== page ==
The Fresh Loaf

News & Information for Amateur Bakers and Artisan Bread Enthusiasts

Will I regret using dark rye AND sprouted wheat in my first starter?

Theresse's picture

Will I regret using dark rye AND sprouted wheat in my first starter?

I don't know what possessed me.  I kept reading so many conflicting things online and watching conflicting videos on youtube about how to make a starter and late at night I went to the kitchen for a snack (naughty) and thought "what the hell" so mixed these two flours together, added water and mixed it all up, trying not to think about it too much.  I ended up putting in more of the rye than the sprouted wheat because I'd realized I'd put in a bit too much water so I'd added more rye.  Then I had too much I thought so I split it into two containers instead of one.  To further complicate matters, two hours later I went down again and put just a tad more rye in to each container (don't ask - I'm a goofball - I think it was cause I was worried about having mixed the two flours and I wasn't sure sprouted wheat was a good idea) AND the water I used for any/all of this was tap water which happens to have chloramines in it rather than chlorine.  Oh, and I used warm-ish tap water at that, thinking that would be best for yeast to grow.  So at this point I'm figuring it may me a miracle if this stuff turns out at all, haha.

Mainly though I want to know if it's okay that I mixed dark rye with sprouted wheat!  It's not like mixing it with AP flour which I know is okay based on what I've read anyway.


isand66's picture

There is nothing wrong with using those 2 flours together. If you are really worried you can mix in some AP flour when you go to your first refreshment.

There are many posts on this site to guide you in making your first starter, with the most popular being the pineapple juice method but you can certainly try making it with just flour and water as well.  Not sure if the minerals in your water will hamper the wild yeast production or not.  Probably no reason for you to have 2 starters at this point so I would just keep one of them and see if you can get it to work.

kensbread01's picture

Think that if you just started your "starter" with a daily refreshment ritual you can be making bread in about a weeks time.  I rushed my first starter and had to supplement my dough with dry yeast, not advisable but okay as long as you put the yeast in the bread dough, not the starter.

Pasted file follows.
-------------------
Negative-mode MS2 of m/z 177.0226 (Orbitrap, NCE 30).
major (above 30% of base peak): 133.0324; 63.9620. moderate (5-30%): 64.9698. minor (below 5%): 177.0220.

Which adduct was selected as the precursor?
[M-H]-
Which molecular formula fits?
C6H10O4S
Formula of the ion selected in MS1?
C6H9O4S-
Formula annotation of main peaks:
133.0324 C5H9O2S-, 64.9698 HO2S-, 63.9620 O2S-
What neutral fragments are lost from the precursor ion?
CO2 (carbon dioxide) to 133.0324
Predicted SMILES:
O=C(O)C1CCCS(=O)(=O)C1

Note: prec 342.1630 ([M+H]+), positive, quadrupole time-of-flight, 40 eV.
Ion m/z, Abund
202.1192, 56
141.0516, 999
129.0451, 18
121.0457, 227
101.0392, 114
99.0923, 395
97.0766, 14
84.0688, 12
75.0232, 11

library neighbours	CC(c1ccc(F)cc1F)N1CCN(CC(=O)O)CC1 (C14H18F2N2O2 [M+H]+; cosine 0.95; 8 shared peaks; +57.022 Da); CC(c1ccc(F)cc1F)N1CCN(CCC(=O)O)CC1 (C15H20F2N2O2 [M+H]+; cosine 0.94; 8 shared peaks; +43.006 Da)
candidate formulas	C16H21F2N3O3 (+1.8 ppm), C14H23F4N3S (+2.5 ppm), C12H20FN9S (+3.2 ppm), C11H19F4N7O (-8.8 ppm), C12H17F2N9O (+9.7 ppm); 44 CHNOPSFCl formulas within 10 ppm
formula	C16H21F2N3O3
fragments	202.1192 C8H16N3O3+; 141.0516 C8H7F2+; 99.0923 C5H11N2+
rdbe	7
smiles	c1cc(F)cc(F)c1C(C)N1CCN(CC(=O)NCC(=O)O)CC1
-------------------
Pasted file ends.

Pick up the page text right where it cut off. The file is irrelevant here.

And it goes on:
dabrownman's picture

a tablespoon of orange or pineapple juice to the mix to get he ph down faster and limit the bad wee beasties that will permeate the culture for the first 3 days.  Then it will go dormant for a couple of days and you will think it is dead but it is just the good wee beasties taking over.  In a couple of weeks you will be able to make bread.

Rye and any other whole grain are best for starters.

Happy Starting

Theresse's picture

Thanks guys!!  Can I just add some of that juice as is or do I have to wait till I'm also adding flour (e.g. a day from now or however long I'm supposed to wait to start feeding it)?  

Is it bad to stir it so soon, either way?  It's been 14 hours since I made it and 12 hours since I added more flour to it in a moment of doubt/panic - haha.

placebo's picture

Conflicting info is, unfortunately, unavoidable with sourdough. Some common information is based on myths, like the belief that you're "capturing" yeast from the air, and it is often repeated by experts, who you'd hope would know better. You should always evaluate advice with a critical eye. Does the person really know what he or she is talking about? Do they have valid reasoning behind their advice, or are they simply repeating as fact what they heard somewhere else?

As you've found out, there is a ton of advice out there about how to make a starter. It can seem really complicated, but what it essentially boils down to is mixing flour and water and waiting. The waiting is the hardest part, actually.

Below, I've linked to two resources that I think are reliable. I like them because they give plausible reasoning and logic behind their advice.